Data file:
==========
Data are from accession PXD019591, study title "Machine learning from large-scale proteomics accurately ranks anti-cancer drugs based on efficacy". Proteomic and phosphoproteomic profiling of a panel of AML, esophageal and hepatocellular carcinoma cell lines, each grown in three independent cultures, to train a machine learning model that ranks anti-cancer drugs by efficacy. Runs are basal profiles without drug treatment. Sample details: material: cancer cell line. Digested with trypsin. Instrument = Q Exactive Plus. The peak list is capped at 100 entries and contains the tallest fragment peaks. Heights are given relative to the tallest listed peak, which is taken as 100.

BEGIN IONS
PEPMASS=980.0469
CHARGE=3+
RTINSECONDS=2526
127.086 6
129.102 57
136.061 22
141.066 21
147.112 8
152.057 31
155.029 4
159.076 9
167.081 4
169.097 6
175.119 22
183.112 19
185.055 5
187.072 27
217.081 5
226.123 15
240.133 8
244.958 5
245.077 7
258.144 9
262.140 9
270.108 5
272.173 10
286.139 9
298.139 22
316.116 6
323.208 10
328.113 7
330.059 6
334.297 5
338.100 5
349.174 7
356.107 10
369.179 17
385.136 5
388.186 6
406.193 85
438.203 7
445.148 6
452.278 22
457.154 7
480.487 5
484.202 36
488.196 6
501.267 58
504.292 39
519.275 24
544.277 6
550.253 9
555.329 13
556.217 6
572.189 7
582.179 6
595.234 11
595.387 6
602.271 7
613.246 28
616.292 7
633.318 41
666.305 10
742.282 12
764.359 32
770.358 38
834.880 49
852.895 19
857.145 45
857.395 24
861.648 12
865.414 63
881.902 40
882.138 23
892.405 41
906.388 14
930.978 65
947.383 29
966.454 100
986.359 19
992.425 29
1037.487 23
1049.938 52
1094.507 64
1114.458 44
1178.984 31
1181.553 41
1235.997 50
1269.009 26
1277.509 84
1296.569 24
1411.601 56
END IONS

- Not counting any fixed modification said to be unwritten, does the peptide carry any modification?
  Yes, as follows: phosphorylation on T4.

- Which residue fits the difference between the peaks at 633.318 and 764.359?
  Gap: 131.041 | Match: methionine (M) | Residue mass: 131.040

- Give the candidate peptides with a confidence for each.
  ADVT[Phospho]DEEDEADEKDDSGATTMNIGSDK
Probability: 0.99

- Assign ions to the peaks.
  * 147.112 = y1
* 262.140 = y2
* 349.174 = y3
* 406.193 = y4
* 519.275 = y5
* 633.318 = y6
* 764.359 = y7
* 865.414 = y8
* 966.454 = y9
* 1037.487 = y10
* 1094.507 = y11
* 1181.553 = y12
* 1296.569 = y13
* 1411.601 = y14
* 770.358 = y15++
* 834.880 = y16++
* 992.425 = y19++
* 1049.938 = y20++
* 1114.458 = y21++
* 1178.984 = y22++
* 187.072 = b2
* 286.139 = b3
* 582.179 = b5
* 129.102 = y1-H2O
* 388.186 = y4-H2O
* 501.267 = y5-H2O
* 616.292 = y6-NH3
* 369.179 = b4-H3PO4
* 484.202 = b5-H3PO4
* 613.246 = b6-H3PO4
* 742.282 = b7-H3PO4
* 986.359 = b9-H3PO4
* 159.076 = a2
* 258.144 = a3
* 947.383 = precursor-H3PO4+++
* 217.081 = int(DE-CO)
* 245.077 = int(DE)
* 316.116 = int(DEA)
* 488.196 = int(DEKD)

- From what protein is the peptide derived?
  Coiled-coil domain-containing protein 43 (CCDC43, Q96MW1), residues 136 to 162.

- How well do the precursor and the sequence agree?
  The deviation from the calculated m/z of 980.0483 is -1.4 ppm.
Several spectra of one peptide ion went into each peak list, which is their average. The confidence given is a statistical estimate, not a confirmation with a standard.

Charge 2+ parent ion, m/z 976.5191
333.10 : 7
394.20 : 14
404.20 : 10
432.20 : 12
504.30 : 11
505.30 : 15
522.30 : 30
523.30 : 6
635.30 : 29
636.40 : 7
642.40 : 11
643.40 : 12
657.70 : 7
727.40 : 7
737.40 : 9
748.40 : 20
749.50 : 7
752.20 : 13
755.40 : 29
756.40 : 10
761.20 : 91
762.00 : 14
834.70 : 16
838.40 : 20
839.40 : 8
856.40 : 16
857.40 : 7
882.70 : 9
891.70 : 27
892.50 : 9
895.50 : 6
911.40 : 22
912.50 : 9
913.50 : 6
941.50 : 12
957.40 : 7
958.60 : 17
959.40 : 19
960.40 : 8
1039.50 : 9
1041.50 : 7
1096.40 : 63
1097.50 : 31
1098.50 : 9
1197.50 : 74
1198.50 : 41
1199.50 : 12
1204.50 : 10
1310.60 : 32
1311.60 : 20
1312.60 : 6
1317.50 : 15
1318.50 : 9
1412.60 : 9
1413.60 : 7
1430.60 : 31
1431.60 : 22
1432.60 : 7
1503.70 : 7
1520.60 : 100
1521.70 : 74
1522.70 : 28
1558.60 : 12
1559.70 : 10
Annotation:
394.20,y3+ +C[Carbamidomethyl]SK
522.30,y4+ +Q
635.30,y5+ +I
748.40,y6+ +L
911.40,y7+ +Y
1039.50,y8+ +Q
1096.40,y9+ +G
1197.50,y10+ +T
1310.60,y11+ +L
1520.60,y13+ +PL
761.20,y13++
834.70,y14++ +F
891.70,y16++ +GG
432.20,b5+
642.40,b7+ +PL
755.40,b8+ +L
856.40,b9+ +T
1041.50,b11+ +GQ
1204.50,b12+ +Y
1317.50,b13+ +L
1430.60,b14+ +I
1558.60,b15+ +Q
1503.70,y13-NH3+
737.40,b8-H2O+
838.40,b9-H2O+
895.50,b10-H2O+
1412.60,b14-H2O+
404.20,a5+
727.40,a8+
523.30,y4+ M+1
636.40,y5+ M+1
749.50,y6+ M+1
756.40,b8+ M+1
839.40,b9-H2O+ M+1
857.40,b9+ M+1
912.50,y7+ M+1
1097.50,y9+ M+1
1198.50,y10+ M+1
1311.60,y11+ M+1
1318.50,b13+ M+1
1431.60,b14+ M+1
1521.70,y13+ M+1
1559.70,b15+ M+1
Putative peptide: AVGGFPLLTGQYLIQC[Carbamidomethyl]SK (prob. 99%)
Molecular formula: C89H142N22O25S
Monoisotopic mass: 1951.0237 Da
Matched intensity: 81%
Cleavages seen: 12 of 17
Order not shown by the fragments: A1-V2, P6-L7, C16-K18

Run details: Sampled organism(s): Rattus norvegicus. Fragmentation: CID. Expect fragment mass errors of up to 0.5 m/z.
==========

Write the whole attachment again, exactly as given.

Data are from accession PXD019591, study title "Machine learning from large-scale proteomics accurately ranks anti-cancer drugs based on efficacy". Proteomic and phosphoproteomic profiling of a panel of AML, esophageal and hepatocellular carcinoma cell lines, each grown in three independent cultures, to train a machine learning model that ranks anti-cancer drugs by efficacy. Runs are basal profiles without drug treatment. Sample details: material: cancer cell line. Digested with trypsin. Instrument = Q Exactive Plus. The peak list is capped at 100 entries and contains the tallest fragment peaks. Heights are given relative to the tallest listed peak, which is taken as 100.

BEGIN IONS
PEPMASS=980.0469
CHARGE=3+
RTINSECONDS=2526
127.086 6
129.102 57
136.061 22
141.066 21
147.112 8
152.057 31
155.029 4
159.076 9
167.081 4
169.097 6
175.119 22
183.112 19
185.055 5
187.072 27
217.081 5
226.123 15
240.133 8
244.958 5
245.077 7
258.144 9
262.140 9
270.108 5
272.173 10
286.139 9
298.139 22
316.116 6
323.208 10
328.113 7
330.059 6
334.297 5
338.100 5
349.174 7
356.107 10
369.179 17
385.136 5
388.186 6
406.193 85
438.203 7
445.148 6
452.278 22
457.154 7
480.487 5
484.202 36
488.196 6
501.267 58
504.292 39
519.275 24
544.277 6
550.253 9
555.329 13
556.217 6
572.189 7
582.179 6
595.234 11
595.387 6
602.271 7
613.246 28
616.292 7
633.318 41
666.305 10
742.282 12
764.359 32
770.358 38
834.880 49
852.895 19
857.145 45
857.395 24
861.648 12
865.414 63
881.902 40
882.138 23
892.405 41
906.388 14
930.978 65
947.383 29
966.454 100
986.359 19
992.425 29
1037.487 23
1049.938 52
1094.507 64
1114.458 44
1178.984 31
1181.553 41
1235.997 50
1269.009 26
1277.509 84
1296.569 24
1411.601 56
END IONS

- Not counting any fixed modification said to be unwritten, does the peptide carry any modification?
  Yes, as follows: phosphorylation on T4.

- Which residue fits the difference between the peaks at 633.318 and 764.359?
  Gap: 131.041 | Match: methionine (M) | Residue mass: 131.040

- Give the candidate peptides with a confidence for each.
  ADVT[Phospho]DEEDEADEKDDSGATTMNIGSDK
Probability: 0.99

- Assign ions to the peaks.
  * 147.112 = y1
* 262.140 = y2
* 349.174 = y3
* 406.193 = y4
* 519.275 = y5
* 633.318 = y6
* 764.359 = y7
* 865.414 = y8
* 966.454 = y9
* 1037.487 = y10
* 1094.507 = y11
* 1181.553 = y12
* 1296.569 = y13
* 1411.601 = y14
* 770.358 = y15++
* 834.880 = y16++
* 992.425 = y19++
* 1049.938 = y20++
* 1114.458 = y21++
* 1178.984 = y22++
* 187.072 = b2
* 286.139 = b3
* 582.179 = b5
* 129.102 = y1-H2O
* 388.186 = y4-H2O
* 501.267 = y5-H2O
* 616.292 = y6-NH3
* 369.179 = b4-H3PO4
* 484.202 = b5-H3PO4
* 613.246 = b6-H3PO4
* 742.282 = b7-H3PO4
* 986.359 = b9-H3PO4
* 159.076 = a2
* 258.144 = a3
* 947.383 = precursor-H3PO4+++
* 217.081 = int(DE-CO)
* 245.077 = int(DE)
* 316.116 = int(DEA)
* 488.196 = int(DEKD)

- From what protein is the peptide derived?
  Coiled-coil domain-containing protein 43 (CCDC43, Q96MW1), residues 136 to 162.

- How well do the precursor and the sequence agree?
  The deviation from the calculated m/z of 980.0483 is -1.4 ppm.
Several spectra of one peptide ion went into each peak list, which is their average. The confidence given is a statistical estimate, not a confirmation with a standard.

Charge 2+ parent ion, m/z 976.5191
333.10 : 7
394.20 : 14
404.20 : 10
432.20 : 12
504.30 : 11
505.30 : 15
522.30 : 30
523.30 : 6
635.30 : 29
636.40 : 7
642.40 : 11
643.40 : 12
657.70 : 7
727.40 : 7
737.40 : 9
748.40 : 20
749.50 : 7
752.20 : 13
755.40 : 29
756.40 : 10
761.20 : 91
762.00 : 14
834.70 : 16
838.40 : 20
839.40 : 8
856.40 : 16
857.40 : 7
882.70 : 9
891.70 : 27
892.50 : 9
895.50 : 6
911.40 : 22
912.50 : 9
913.50 : 6
941.50 : 12
957.40 : 7
958.60 : 17
959.40 : 19
960.40 : 8
1039.50 : 9
1041.50 : 7
1096.40 : 63
1097.50 : 31
1098.50 : 9
1197.50 : 74
1198.50 : 41
1199.50 : 12
1204.50 : 10
1310.60 : 32
1311.60 : 20
1312.60 : 6
1317.50 : 15
1318.50 : 9
1412.60 : 9
1413.60 : 7
1430.60 : 31
1431.60 : 22
1432.60 : 7
1503.70 : 7
1520.60 : 100
1521.70 : 74
1522.70 : 28
1558.60 : 12
1559.70 : 10
Annotation:
394.20,y3+ +C[Carbamidomethyl]SK
522.30,y4+ +Q
635.30,y5+ +I
748.40,y6+ +L
911.40,y7+ +Y
1039.50,y8+ +Q
1096.40,y9+ +G
1197.50,y10+ +T
1310.60,y11+ +L
1520.60,y13+ +PL
761.20,y13++
834.70,y14++ +F
891.70,y16++ +GG
432.20,b5+
642.40,b7+ +PL
755.40,b8+ +L
856.40,b9+ +T
1041.50,b11+ +GQ
1204.50,b12+ +Y
1317.50,b13+ +L
1430.60,b14+ +I
1558.60,b15+ +Q
1503.70,y13-NH3+
737.40,b8-H2O+
838.40,b9-H2O+
895.50,b10-H2O+
1412.60,b14-H2O+
404.20,a5+
727.40,a8+
523.30,y4+ M+1
636.40,y5+ M+1
749.50,y6+ M+1
756.40,b8+ M+1
839.40,b9-H2O+ M+1
857.40,b9+ M+1
912.50,y7+ M+1
1097.50,y9+ M+1
1198.50,y10+ M+1
1311.60,y11+ M+1
1318.50,b13+ M+1
1431.60,b14+ M+1
1521.70,y13+ M+1
1559.70,b15+ M+1
Putative peptide: AVGGFPLLTGQYLIQC[Carbamidomethyl]SK (prob. 99%)
Molecular formula: C89H142N22O25S
Monoisotopic mass: 1951.0237 Da
Matched intensity: 81%
Cleavages seen: 12 of 17
Order not shown by the fragments: A1-V2, P6-L7, C16-K18

Run details: Sampled organism(s): Rattus norvegicus. Fragmentation: CID. Expect fragment mass errors of up to 0.5 m/z.